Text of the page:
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We’ve recently made a number of adjustments to the strategic asset allocation that sits behind our fixed allocation portfolios. Here we explain why, and how, this will benefit our clients.  

We first launched our fixed allocation portfolios in February 2017, offering our customers a low cost and low intervention approach to investing that focuses on observed long term relationships
between investment assets, rather than ongoing active oversight.  

The mix of investments in the portfolio reflects past market conditions, therefore the fixed allocation portfolio weighting can be seen as largely based on a historical perspective. Offsetting the risk of only using historical data to inform decision making, is the fact that the Nutmeg team review and update the fixed allocations once a year based on the addition of new data. We’ve previously described fixed allocation as a “set and forget” style, but there is real science behind how it’s set. 

What is a strategic asset allocation? 

A strategic asset allocation is a framework used by investors to determine their long-term weightings across different assets, at a respective level of risk. It could be interpreted simply as an investor’s base camp. Nutmeg’s strategic asset allocation has been designed to offer what we believe to be the optimal exposure over the long-term for our portfolios. The aim is to deliver the strong, risk adjusted, performance that will allow our customers to meet their financial goals.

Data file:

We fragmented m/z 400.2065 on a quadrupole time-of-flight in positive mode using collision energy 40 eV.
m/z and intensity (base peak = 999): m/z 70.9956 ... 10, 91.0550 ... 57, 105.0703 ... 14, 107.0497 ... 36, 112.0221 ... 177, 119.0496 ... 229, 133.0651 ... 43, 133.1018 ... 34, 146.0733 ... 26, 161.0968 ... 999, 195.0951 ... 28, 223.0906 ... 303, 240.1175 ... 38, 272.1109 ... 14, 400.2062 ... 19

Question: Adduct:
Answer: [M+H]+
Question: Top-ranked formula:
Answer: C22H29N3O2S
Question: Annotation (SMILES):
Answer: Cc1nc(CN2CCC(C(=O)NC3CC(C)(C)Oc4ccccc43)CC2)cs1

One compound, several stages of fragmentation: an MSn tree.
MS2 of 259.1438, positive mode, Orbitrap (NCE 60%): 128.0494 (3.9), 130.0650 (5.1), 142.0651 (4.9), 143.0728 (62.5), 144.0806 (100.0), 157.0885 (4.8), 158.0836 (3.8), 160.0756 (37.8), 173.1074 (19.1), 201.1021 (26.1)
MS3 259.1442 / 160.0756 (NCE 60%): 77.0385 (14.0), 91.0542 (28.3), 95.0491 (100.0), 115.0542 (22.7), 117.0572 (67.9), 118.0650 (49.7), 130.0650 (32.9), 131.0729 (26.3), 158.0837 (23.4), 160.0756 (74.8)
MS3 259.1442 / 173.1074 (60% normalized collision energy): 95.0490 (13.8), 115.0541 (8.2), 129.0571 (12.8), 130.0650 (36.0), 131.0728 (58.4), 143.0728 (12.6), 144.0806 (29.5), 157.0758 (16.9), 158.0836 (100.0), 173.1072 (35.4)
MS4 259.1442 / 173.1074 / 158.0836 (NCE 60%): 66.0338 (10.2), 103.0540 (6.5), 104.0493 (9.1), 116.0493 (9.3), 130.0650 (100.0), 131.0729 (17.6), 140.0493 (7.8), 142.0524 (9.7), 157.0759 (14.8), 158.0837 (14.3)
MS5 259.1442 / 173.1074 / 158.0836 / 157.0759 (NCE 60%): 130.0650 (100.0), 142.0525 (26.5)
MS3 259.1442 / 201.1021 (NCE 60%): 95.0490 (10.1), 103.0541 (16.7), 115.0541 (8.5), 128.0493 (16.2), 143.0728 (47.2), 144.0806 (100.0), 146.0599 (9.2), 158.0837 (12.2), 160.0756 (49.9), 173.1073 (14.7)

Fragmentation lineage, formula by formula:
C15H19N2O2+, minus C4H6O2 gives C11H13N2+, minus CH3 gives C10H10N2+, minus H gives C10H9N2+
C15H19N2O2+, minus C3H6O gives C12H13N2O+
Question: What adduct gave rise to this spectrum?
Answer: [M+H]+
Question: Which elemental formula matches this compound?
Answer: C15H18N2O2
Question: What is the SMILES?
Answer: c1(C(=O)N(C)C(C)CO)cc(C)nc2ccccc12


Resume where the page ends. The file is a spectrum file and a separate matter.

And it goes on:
Our focus is global diversification. We offer exposure to large, mid and small cap stock markets across global developed and emerging markets, complemented with a broad range of fixed income asset classes such as government and corporate bonds. We also take informed decisions on aspects core to any investment portfolio’s foundation – aspects such as the level of home bias it should include, the approach to managing currency risk and the triggers for the portfolios rebalancing.  

Our goal is to ensure that while these portfolios have history to guide them, they remain best placed to deliver industry beating returns to customers over the long term. So, each year we review their strategic allocations to ensure they remain suitable for the long term.  

An evolution for our Strategic Asset Allocation 

As part of this year’s review, our investment team has revisited the core building blocks of our strategic asset allocation, seeking as always to re-test many of the assumptions that underpin these allocations. This review looks to ensure these remain robust in the medium term by recognising evolutions in the investment landscape.